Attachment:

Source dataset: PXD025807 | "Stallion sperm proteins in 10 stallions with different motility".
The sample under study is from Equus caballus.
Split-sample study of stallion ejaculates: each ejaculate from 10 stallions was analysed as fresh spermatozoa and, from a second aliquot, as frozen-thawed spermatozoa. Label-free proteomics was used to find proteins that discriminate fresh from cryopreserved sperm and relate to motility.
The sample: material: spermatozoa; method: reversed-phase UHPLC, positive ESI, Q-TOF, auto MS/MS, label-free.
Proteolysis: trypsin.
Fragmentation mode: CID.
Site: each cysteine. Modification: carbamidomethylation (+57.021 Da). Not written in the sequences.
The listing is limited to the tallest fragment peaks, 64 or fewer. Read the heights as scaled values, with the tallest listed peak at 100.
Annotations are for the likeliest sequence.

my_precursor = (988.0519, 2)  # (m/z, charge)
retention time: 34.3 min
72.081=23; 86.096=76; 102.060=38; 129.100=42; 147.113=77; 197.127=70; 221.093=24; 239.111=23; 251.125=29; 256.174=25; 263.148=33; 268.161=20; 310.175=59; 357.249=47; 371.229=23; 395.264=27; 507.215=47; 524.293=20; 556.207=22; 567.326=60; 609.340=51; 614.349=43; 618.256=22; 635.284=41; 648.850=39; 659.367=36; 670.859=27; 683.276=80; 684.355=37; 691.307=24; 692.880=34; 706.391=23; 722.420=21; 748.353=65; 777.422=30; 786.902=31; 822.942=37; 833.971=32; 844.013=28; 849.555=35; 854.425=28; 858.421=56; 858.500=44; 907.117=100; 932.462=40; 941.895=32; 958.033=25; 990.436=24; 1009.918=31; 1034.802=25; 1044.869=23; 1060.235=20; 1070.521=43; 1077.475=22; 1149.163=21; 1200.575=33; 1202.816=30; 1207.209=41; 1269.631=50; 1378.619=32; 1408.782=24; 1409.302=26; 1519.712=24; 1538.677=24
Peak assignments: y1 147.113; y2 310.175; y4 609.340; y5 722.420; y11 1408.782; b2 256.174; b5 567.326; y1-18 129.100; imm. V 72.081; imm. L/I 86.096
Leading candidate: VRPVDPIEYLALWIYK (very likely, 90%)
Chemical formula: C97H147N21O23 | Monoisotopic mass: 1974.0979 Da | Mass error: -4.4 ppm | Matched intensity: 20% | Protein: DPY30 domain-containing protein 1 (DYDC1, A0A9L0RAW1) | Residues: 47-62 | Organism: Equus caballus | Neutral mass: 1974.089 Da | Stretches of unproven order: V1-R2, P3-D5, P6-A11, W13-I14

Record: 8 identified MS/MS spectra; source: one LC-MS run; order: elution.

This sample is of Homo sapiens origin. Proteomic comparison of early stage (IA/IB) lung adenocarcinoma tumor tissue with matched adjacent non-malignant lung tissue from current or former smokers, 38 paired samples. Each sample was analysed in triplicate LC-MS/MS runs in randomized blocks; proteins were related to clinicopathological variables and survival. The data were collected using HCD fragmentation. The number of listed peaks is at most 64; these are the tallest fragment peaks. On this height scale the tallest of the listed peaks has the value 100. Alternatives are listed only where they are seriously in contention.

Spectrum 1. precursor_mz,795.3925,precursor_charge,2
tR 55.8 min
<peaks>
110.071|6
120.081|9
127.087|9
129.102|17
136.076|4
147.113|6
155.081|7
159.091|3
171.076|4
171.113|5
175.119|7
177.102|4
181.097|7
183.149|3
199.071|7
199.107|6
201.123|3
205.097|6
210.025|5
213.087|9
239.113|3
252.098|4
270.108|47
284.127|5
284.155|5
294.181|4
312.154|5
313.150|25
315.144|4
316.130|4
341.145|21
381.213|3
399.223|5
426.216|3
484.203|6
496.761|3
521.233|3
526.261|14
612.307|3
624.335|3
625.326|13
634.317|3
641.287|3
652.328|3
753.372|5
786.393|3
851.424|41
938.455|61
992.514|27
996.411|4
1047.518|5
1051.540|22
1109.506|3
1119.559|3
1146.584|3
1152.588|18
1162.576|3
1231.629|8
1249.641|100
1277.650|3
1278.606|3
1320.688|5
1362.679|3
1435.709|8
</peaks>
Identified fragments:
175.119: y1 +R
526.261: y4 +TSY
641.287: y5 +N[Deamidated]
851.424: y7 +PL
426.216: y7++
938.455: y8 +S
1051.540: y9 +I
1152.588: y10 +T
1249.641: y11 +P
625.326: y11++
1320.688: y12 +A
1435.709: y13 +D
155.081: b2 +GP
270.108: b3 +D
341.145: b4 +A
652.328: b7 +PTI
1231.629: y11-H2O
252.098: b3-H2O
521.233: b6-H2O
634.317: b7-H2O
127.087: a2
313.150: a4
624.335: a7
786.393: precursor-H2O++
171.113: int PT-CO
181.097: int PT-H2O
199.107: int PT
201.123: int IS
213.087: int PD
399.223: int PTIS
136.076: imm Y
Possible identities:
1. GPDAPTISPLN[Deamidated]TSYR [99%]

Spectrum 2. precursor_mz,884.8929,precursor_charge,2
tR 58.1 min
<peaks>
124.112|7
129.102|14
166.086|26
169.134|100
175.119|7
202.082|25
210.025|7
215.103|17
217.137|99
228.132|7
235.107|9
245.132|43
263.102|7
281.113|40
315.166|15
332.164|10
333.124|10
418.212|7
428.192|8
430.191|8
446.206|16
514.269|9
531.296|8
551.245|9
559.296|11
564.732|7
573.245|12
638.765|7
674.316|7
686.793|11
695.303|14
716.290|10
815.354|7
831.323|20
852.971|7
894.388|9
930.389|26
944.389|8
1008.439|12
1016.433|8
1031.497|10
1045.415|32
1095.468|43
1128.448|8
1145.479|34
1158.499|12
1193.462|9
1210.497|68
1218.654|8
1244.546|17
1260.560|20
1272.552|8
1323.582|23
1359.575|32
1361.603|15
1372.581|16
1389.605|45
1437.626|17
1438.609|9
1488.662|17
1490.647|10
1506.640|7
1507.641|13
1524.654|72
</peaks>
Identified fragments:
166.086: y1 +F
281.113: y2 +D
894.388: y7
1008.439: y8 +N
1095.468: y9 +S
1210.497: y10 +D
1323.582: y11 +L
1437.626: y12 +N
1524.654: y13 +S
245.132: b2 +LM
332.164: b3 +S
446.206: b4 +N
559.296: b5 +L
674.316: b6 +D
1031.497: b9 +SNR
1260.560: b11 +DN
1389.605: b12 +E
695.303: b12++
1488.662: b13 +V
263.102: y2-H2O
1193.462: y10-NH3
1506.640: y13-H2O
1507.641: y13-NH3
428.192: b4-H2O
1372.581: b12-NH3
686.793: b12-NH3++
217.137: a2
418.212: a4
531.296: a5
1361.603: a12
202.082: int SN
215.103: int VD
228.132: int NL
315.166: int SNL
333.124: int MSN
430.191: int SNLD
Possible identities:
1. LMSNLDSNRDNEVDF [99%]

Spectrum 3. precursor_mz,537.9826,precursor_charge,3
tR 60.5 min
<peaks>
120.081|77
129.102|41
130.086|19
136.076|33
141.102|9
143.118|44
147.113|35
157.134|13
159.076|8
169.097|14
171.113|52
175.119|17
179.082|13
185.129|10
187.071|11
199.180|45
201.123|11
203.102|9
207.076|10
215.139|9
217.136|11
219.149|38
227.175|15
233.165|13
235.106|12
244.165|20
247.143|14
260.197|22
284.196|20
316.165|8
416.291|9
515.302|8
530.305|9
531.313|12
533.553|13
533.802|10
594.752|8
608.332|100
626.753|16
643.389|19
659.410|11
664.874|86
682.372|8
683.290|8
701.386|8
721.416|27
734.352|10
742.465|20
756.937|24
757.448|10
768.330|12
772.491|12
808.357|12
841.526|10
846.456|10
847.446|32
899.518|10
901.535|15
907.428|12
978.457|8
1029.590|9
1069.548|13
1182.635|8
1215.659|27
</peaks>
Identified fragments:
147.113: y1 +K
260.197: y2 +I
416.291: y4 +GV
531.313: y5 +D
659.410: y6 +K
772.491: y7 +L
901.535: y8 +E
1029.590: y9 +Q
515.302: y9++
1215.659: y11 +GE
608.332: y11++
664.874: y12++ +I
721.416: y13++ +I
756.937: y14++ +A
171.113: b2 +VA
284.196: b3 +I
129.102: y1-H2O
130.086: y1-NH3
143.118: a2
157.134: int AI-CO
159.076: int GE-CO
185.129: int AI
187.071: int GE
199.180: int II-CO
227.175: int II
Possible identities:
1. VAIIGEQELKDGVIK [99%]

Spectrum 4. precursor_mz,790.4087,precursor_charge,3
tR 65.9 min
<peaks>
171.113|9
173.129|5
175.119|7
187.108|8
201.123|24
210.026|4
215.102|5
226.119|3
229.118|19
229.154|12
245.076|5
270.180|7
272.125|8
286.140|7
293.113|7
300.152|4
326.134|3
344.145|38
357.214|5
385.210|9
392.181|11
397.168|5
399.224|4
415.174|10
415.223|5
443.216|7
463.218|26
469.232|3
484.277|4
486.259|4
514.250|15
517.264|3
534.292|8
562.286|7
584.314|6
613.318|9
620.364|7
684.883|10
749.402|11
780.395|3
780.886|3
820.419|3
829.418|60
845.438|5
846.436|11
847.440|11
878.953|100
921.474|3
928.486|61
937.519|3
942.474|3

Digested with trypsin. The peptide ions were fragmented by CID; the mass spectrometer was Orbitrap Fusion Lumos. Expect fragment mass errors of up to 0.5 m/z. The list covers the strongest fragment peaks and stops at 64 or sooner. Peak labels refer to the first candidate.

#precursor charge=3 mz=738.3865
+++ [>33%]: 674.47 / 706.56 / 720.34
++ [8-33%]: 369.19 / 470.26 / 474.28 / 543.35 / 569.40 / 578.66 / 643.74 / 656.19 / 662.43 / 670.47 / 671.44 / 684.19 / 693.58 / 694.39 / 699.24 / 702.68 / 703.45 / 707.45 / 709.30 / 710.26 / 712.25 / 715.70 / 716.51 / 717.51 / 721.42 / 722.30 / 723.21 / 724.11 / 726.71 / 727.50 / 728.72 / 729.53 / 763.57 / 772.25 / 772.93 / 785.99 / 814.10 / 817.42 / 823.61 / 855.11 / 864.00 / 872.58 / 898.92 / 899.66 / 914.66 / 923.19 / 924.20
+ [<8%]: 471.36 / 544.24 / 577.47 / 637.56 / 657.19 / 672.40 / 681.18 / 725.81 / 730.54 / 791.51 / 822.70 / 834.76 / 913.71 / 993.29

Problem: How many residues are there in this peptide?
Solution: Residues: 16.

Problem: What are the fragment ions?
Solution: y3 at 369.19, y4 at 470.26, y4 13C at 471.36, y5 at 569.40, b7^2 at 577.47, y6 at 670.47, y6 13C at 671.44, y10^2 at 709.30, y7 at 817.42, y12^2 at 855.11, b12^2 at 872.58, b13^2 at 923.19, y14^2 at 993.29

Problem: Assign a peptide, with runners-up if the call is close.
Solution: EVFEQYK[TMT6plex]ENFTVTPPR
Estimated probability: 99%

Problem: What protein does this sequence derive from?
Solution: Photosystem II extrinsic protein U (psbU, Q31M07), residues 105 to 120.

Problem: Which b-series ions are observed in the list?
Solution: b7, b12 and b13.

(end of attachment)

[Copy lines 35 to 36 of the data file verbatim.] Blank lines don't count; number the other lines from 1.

199.071|7
199.107|6